DAY'S RUN Report of the American Sail Training Assn.,
Eisenhower House, Fort Adams State Park, Newport, RI 02840
Alaska Eagle's Pacific Cruise by Brad Avery It 's midnight and the gale is still upon us. We' re running down the coast of Oregon with a reefed main ; it' s blowing 40 with gusts to 47. Alaska Eagle is boiling along at 12 knots, occasionally hitting 16 or more as she slides off one of the 20-foot waves made especially steep by Oregon's shallow coastal shelf. We ' re being forced onto the coast on port tack with Trinidad Head just three miles away. It's time to jibe, something I haven 't been looking forward to consideri ng the tremendous force that will be put on the rigging when the mainsail comes rocketing across the deck . Situations like these test sai l-training instructors and their students. On this pitchblack night it 's hard to hear above the roar as Alaska Eagle's 60 ,000 pounds carve a 16-foot wide groove through an angry ocean. From the nine students aboard, I choose three of the strongest and most agi le for working the mainsheet. We briefly di scuss the maneuver in the safety of the cockpit. We 've jibed the boat many times since the voyage began, and their new skill s will be put to the test. Instructions given, they move forward into the dark , their harness shackles clanking behind them . " OK , sheet in! " I shout. Chuck and Jim grind away as Ken tail s the mainsheet on the stainless drum. It's not an easy job , sheeting the mainsail toward centerline in a force 8 gale. As the boom comes inboard, I steer Alaska Eagle off to leeward on a big wave: " Jibing! " After a hefty roll to windward, she spins dutifull y to starboard. With a mighty crack, the main pounds to port, the sheet runs out in a split second until fetching up on the leeward shrouds. Safe on the new tack, Alaska Eagle flies out to sea , away from the dangers of a notorious coastline. Returning to the cockpit, the crew are understandably in awe of the jibe's violence. Jibing a sixtyfi ve footer in a gale is no mean feat for students or experienced ocean racers. Designed and built for the Whitbread Round the World Race , Alaska Eagle won the 1977-78 Whitbread as Flyer. Purchased by Alaskan businessman Niel G . Bergt in 1980 and renamed Alaska Eagle, she was reconditioned for the 198 1-82 Whitbread. Bergt donated her to the sailing program of Orange Coast College with the request that she be used exclusively for sail-training. Since then ,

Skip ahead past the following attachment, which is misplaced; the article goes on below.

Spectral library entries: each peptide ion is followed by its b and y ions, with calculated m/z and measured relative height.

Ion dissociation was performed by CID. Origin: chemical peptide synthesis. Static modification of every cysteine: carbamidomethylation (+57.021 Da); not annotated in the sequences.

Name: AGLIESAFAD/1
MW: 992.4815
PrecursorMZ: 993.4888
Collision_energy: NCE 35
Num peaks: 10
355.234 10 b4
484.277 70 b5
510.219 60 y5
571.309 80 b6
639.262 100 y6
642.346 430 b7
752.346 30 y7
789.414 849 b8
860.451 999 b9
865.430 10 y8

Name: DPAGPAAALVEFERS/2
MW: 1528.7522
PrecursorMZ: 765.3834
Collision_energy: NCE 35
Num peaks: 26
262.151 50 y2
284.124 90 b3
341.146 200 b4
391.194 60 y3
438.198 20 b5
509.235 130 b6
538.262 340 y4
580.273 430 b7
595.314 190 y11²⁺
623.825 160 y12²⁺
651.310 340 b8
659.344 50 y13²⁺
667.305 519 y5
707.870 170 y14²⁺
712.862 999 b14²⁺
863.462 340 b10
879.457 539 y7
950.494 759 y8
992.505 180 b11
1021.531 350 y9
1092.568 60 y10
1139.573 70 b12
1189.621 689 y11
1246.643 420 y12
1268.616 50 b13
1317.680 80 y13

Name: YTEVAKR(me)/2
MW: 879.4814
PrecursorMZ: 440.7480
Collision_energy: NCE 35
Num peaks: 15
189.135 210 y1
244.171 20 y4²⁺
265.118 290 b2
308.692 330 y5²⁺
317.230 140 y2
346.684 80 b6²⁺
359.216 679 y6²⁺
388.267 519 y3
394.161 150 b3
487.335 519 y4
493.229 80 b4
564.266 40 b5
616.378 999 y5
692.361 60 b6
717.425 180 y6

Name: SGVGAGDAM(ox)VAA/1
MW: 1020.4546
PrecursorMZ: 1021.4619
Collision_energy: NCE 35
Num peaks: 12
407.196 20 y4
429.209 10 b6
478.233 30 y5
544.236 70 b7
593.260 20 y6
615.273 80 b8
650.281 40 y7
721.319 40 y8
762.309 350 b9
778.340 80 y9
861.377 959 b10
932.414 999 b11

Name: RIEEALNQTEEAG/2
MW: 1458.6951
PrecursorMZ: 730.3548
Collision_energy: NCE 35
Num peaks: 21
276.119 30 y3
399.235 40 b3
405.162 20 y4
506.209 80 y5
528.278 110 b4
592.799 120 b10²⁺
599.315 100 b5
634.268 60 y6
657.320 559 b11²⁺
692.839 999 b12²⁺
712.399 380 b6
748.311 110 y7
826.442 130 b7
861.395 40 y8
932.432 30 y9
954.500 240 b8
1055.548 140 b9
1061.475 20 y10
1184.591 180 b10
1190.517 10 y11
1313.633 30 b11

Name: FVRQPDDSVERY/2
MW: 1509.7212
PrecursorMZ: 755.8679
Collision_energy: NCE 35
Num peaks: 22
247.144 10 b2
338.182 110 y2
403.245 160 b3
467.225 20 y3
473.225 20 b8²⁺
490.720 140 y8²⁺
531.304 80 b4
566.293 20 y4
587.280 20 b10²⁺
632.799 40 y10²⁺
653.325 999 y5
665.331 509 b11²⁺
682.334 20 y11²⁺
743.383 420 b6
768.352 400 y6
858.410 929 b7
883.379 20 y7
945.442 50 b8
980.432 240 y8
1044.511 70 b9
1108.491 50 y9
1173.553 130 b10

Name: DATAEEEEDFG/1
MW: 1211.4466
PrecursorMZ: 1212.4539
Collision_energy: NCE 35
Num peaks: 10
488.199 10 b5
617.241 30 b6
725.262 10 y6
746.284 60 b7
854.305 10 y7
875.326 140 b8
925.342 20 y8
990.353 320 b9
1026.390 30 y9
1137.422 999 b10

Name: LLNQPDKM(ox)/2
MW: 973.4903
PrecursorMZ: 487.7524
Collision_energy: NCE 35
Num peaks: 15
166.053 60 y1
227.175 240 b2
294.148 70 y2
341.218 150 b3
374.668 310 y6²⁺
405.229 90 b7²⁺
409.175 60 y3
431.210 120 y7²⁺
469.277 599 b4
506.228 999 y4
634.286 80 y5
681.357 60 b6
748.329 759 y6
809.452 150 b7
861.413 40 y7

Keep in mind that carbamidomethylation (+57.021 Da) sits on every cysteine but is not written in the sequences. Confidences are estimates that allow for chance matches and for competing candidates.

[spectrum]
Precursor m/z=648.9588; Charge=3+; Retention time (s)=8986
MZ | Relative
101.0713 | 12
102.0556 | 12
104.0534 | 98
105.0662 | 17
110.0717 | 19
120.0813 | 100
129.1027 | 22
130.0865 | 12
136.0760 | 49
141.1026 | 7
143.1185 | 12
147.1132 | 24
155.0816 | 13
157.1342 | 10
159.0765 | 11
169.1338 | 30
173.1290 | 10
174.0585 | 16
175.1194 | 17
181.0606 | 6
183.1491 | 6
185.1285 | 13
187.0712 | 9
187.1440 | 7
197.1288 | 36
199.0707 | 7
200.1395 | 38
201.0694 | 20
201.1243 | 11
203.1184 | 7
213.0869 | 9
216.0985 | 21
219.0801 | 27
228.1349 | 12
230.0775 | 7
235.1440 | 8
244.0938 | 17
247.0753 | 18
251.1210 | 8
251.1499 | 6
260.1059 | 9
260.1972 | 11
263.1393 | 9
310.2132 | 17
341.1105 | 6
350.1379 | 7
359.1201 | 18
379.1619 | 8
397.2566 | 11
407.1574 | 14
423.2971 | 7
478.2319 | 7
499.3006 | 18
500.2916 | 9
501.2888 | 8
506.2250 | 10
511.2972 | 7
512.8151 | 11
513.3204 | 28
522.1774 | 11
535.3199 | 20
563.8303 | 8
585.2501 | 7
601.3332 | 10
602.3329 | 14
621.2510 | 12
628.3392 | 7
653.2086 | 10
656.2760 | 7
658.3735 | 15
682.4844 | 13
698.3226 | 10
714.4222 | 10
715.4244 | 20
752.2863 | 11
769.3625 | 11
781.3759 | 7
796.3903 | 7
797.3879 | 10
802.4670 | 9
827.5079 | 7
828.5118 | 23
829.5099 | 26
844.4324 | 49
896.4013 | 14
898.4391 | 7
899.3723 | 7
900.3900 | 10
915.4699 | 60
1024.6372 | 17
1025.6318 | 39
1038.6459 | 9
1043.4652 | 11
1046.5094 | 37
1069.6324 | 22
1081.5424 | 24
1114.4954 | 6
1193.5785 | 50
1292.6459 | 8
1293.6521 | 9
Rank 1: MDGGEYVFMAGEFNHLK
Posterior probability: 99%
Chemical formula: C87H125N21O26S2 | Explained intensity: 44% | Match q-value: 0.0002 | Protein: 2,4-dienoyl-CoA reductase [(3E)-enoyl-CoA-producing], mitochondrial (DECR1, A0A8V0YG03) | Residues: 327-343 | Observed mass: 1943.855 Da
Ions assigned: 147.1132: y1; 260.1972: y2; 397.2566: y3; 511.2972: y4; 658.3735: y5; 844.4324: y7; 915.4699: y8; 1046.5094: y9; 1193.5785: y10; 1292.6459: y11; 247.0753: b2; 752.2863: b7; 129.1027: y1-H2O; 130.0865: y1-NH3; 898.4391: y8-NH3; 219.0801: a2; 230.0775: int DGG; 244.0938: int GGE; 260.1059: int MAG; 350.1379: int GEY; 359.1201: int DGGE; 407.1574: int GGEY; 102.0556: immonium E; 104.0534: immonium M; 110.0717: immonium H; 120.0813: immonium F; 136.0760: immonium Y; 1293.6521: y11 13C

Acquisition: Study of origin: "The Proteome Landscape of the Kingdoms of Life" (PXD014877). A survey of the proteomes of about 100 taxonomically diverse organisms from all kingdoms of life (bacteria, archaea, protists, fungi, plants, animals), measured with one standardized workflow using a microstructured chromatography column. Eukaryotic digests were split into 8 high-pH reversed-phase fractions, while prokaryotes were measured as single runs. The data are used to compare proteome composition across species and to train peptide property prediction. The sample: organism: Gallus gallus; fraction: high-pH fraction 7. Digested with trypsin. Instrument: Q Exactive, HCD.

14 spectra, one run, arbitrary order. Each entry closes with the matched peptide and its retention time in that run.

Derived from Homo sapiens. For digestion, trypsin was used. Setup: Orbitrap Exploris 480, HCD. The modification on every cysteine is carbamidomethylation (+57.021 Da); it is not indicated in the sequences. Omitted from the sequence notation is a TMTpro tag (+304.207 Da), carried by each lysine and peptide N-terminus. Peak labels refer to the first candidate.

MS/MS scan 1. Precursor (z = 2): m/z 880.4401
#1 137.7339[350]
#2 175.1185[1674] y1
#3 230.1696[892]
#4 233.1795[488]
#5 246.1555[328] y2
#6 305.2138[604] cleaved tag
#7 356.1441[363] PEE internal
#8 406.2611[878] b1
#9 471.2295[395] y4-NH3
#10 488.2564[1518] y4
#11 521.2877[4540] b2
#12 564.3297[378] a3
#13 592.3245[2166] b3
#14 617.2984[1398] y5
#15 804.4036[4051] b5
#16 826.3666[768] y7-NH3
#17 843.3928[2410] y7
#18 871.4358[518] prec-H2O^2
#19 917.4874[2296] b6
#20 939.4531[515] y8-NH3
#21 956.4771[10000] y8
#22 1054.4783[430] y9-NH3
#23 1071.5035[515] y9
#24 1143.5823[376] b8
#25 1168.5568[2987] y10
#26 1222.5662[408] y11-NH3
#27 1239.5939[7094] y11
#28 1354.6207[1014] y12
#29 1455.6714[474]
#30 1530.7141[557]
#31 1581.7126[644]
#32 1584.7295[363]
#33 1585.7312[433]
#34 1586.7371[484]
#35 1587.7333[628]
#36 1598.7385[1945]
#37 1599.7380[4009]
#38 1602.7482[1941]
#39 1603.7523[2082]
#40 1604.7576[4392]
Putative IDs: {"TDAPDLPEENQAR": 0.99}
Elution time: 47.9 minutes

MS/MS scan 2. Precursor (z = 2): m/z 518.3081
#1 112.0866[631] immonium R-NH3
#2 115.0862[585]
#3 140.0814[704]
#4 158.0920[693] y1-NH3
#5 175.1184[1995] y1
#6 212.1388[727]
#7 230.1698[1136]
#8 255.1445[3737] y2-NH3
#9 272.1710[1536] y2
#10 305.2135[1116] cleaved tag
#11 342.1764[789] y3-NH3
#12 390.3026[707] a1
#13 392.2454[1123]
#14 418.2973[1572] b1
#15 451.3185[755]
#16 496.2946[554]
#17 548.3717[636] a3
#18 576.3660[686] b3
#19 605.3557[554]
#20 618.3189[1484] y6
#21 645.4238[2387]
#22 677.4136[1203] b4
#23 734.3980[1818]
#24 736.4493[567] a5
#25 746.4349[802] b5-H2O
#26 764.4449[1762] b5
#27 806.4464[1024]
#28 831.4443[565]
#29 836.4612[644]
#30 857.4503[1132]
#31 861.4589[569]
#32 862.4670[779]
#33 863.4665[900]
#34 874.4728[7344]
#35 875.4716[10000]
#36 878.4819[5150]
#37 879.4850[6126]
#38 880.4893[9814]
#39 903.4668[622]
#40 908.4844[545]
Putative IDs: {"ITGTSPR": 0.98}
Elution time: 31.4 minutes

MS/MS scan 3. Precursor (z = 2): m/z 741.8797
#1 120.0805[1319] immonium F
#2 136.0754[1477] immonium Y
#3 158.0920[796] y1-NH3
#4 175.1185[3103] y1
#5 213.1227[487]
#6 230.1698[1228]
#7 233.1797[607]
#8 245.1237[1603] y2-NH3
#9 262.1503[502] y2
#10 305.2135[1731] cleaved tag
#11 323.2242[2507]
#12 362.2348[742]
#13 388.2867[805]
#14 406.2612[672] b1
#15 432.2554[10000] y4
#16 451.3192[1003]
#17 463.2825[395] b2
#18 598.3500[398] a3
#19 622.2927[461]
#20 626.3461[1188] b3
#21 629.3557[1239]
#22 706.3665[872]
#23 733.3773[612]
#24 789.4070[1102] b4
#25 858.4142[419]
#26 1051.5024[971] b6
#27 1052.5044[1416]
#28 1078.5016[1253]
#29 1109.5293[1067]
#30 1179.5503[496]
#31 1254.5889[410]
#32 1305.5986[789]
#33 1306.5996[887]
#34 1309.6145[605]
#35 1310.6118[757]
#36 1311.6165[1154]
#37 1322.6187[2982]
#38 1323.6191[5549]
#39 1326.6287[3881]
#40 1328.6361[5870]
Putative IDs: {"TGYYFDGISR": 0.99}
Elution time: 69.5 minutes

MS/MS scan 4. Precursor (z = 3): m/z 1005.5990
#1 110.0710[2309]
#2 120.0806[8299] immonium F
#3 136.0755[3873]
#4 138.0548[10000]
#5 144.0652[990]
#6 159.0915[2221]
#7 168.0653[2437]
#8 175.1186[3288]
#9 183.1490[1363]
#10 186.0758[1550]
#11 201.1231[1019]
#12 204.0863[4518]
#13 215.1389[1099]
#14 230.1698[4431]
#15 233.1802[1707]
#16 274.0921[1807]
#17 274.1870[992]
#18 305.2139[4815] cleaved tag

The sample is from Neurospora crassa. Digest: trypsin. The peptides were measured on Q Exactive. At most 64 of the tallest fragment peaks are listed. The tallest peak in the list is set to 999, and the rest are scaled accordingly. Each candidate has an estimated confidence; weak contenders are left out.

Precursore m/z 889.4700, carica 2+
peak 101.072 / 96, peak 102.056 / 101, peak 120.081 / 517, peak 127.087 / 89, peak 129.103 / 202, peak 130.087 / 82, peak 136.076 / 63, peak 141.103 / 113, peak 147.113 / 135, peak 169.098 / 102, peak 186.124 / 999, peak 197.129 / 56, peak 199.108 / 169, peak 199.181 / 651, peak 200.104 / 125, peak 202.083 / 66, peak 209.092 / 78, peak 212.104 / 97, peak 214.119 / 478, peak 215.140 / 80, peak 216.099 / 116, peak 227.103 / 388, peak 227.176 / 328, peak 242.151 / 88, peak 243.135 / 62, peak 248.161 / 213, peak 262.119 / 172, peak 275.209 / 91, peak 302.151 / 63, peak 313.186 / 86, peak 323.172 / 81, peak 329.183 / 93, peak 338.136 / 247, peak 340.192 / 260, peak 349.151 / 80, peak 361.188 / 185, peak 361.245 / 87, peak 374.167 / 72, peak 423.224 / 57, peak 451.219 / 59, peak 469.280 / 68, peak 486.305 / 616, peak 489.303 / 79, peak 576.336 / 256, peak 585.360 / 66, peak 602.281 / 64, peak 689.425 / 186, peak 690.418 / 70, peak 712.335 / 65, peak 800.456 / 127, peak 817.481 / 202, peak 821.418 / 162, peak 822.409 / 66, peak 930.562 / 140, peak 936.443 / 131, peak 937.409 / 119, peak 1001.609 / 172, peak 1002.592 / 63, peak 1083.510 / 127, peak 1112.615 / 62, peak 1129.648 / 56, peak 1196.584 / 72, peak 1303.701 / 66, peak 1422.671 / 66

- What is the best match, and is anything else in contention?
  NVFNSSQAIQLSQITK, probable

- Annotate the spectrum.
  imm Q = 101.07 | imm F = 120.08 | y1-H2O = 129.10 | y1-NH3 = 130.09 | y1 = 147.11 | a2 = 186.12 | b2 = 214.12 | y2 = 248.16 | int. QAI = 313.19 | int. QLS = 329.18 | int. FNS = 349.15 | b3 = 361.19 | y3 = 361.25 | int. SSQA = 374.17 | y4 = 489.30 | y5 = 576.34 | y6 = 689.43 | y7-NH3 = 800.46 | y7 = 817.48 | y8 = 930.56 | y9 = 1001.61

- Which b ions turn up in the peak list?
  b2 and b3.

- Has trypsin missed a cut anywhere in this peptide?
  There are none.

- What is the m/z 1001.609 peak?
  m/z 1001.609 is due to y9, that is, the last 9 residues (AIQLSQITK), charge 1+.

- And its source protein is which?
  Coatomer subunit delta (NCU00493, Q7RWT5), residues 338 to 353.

Alaska Eagle closes with the land in a 25-knot wind carrying a 2.2-ounce spinnaker.
she has taken more than 2,000 students offshore. Our exhilarating passage off the Oregon coast was near the end of this year's 6,500-m ile Pacific cruise. The crui se started from Newport Beach on June 16 . After twel ve days of sailing in light to moderate weather, we made landfall along the coast of Maui as Alaska Eagle charged along under spinnaker in a 25 knot wi nd . From Maui we sailed to Oahu for a crew change. Jul y 10, we sai led from Kauai fo r the 2 ,700mile passage to Victoria, British Columbia. After two weeks of good reaching conditions and fog , Alaska Eagle sailed down the straights of Juan de Fuca. Embarking in Seattle, trainees for leg three of the crui se visited the San Juan Islands before setti ng course. for the Columbia River. Sailing up the wi nding Columbia proved a challenge, with the wi nd blowing upri ver, and Alaska Eagle flying a spinnaker and jibing at each bend . There was also good piloting experience to be gained negotiating the strong current and the commercial traffic .
Back in the Pacific a few days later we sailed fo r Newport, Oregon, where a Coast Guard surf boat escorted us across the partiall y breaking bar at the harbor' s entrance. From Newport we had the rugged three days of sailing during which we encountered our gale. We sailed into San Francisco on an early morning easterly . Reaching along at eight knots , all hands held the wheel as we passed under the bridge and rush-hour traffic. From San Francisco, an uneventful two-day trip down the coast saw us back home in Newport Beach. Our track from Hawaii followed the course that will be taken by nexc year 's Northeast Pacific Sail Training Races. We are looking forward to sailing in thi s AST A-sponsored event . Race One from Hawai i to Vancouver should be a ru gged blue-water test ; the parades into Vancouver and up the Columbia River will be great; and Expo ' 86 should be very exciting . As for the third race from the Columbia to San Francisco: be prepared to shorten sail. w SEA HISTORY , AUTUMN 1985